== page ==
Category Archives: Editing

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Writing Instructors: Your Pain Is Felt

Anthony Trollope we are not.

Readers of my polemics against incompetent passive-disparagers (for example, this paper, and this Lingua Franca post) often suggest that I would sing a different tune if I had to grade the student papers they see.

Well, don’t be misled: I teach courses, and I grade papers. And I have to admit that when I saw this opening paragraph in a student paper last week, I did get a sense of what the passive-haters are talking about:

Throughout this essay, the various theories …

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Got ‘Gotten’?

Lena Dunham

Would Lena Dunham really have written “I had got”?

I can imagine the scene. Christopher Beam, a young writer based in China, excited to be publishing his first piece in The New Yorker (a very good one about the sometimes violent conflict between doctors and patients in the country), looks at the edited version of the article. There it is, in just the third sentence, a reference to the maladies of the story’s main character: “During that time, his illness, an excruciating inflammation of the spin…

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Why Well-Formed Nonsense Doesn’t Matter

I’d like to add one more point on the topic of my post “Computer Says B-Plus.” My modest suggestion was this: If a computer program trained on essays graded by humans could learn enough about the superficial form of academic prose to reliably assign suitable grades to newly presented essays (where “suitable” means “close to what a qualified human grader would have assigned”), that could put a useful tool in the hands of a diligent student who wanted to get anonymous, private, and patient assessm…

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‘Tis Nieuw to Thee

On August 26, 1664, the urban ancestor of the town in which I live changed its name. The English arrived, only four years after the restoration of their own monarchy, and threw out the Dutch. New York was born, sort of.

That was 350 years ago. On August 25th, the day before the anniversary, The New York Times reported this:

“Finally, on Sept. 8, the largely defenseless settlement tolerated a swift and bloodless regime change: New Amsterdam was immediately renamed New York. It would evolve into…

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Computer Says B-Plus

The mouth-filling abuse of Kathleen Anderson’s post on automatic grading (“Betray Our Students for Publisher’s Profit?”) is such a delight to read that I’m almost sorry to confess that I disagree with her.

Anderson was approached by an educational publisher’s representative about a plan to (i) gather a corpus of several thousand student essays, (ii) hire experienced instructors to grade them, and then (iii) apply machine-learning techniques to train a computer program that will grade further ess…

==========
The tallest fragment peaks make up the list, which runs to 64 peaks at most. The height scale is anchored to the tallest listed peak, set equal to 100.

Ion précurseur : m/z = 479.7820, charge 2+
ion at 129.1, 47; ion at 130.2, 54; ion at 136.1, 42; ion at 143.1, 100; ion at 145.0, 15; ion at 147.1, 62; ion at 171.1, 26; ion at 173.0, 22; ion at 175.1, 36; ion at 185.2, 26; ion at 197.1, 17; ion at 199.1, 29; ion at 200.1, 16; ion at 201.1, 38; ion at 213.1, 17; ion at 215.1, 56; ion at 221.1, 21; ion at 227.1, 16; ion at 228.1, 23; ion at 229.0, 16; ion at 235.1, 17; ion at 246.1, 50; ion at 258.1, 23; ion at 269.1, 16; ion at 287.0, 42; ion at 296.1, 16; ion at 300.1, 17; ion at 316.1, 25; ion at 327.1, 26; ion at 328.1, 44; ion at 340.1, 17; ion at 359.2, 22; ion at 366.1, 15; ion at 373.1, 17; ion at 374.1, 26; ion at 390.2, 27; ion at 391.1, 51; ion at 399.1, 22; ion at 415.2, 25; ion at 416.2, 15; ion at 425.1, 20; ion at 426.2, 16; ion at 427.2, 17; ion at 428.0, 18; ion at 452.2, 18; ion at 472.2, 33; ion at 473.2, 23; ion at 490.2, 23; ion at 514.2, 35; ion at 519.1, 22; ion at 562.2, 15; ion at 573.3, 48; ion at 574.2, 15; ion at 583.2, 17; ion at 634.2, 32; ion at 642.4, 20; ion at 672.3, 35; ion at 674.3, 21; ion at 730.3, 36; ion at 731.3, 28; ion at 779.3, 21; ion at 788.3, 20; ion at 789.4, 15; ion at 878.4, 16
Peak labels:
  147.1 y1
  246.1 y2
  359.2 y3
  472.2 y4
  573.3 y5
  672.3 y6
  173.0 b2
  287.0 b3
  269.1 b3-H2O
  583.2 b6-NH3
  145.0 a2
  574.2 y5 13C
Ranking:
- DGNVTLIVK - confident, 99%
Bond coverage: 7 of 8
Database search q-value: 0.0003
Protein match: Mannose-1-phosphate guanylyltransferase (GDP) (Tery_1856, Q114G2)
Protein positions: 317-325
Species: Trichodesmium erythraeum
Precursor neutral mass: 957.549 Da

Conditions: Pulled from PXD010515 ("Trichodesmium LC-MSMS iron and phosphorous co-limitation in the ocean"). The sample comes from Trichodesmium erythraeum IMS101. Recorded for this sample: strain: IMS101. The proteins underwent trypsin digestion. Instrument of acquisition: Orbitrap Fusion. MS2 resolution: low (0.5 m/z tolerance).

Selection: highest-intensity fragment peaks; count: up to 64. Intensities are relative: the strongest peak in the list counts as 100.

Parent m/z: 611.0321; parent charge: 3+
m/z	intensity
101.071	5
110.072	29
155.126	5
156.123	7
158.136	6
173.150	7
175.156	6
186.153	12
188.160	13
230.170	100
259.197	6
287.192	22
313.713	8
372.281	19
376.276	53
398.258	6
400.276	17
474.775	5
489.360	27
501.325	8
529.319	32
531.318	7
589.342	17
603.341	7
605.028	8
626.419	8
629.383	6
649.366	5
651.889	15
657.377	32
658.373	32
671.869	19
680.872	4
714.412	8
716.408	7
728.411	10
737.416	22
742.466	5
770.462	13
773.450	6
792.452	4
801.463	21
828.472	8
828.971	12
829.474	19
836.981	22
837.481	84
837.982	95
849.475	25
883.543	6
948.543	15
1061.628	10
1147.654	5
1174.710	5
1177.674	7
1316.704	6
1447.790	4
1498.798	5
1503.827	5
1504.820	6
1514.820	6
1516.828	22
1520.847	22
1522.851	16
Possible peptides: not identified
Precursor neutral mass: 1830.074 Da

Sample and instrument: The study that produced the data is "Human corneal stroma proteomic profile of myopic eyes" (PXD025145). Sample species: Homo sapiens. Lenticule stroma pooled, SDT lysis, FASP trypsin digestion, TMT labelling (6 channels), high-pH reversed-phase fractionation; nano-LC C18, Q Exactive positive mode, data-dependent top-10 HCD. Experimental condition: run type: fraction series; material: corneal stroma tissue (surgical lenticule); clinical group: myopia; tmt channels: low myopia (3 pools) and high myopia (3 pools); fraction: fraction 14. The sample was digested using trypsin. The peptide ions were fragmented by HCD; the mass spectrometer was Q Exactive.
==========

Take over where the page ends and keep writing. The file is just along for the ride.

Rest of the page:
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All Done Copyediting/Copy Editing/Copy-Editing

copyeditingHallelujah. The copy edits have gone back. Hallelujah.

I’m referring here to the 350-page manuscript for my new novel, A Sister to Honor, forthcoming in January 2015, which I received in copy-edited form 18 days before my wedding date, with a two-week deadline. Between negotiations with the caterer, travel arrangements for various relatives, and the borrowing of baby stuff for my fiancé’s grandkids (the complications of senior nuptials), I cranked on the edits.

These now come, as anyone who has …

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Little Help, Please?

John Updike once commented in a letter to his editor William Maxwell, “It occurs to me that the world would not be significantly poorer if I stopped writing altogether. Only a bottomless capacity for envy keeps me going. That, and the pleasure of reading proofs and designing book jackets.”

I know what he meant, though I would never presume to design a book jacket, or, indeed, anything. One exercise I do get pleasure from is fussing with what to call a book. My forthcoming history of American …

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Verb Agreement and Hurdling

Sally Pearson, Australian medalist in the 2012 Olympics

It isn’t easy to admit being wrong in front of thousands of readers, but Ben Yagoda took it on the chin.

He had written this clause (I mark it with the asterisk that linguists use to signal ungrammaticality):

*The meaning of words inevitably and perennially change.

The incident reminded me of one of the worst features of the grammar advice so many university writing instructors hand out to students.

Certainly Ben’s sentence was ungrammatica…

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Overhypoed Typos

To spell-check or not to spell-check? Many people would find this question absurd: Of course you run spell-check on anything longer than a text message. Take some pride in your work! But I wandered away from that moral high ground recently after fiddling around with software called Lingofy that lets you run style-guide checks on your writing using The Associated Press Stylebook (or a style book of your own making).

It was tempting for me because I write for both British and American publications…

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Valid Pronoun-Ambiguity Warnings

Dogmatic opponents of using they  with singular antecedents don’t argue for its wrongness; they simply assert. William Strunk called it a “common inaccuracy” 96 years ago; the revised version by E.B. White never revised this; and journalist Simon Heffer opines without argument in Strictly English (2010) that singular they is “abominable.”

Rebecca Gowers, in her revised update of her great-grandfather’s classic usage book Plain Words, is different. Exhibiting a sharp eye for ill-chosen pronouns, …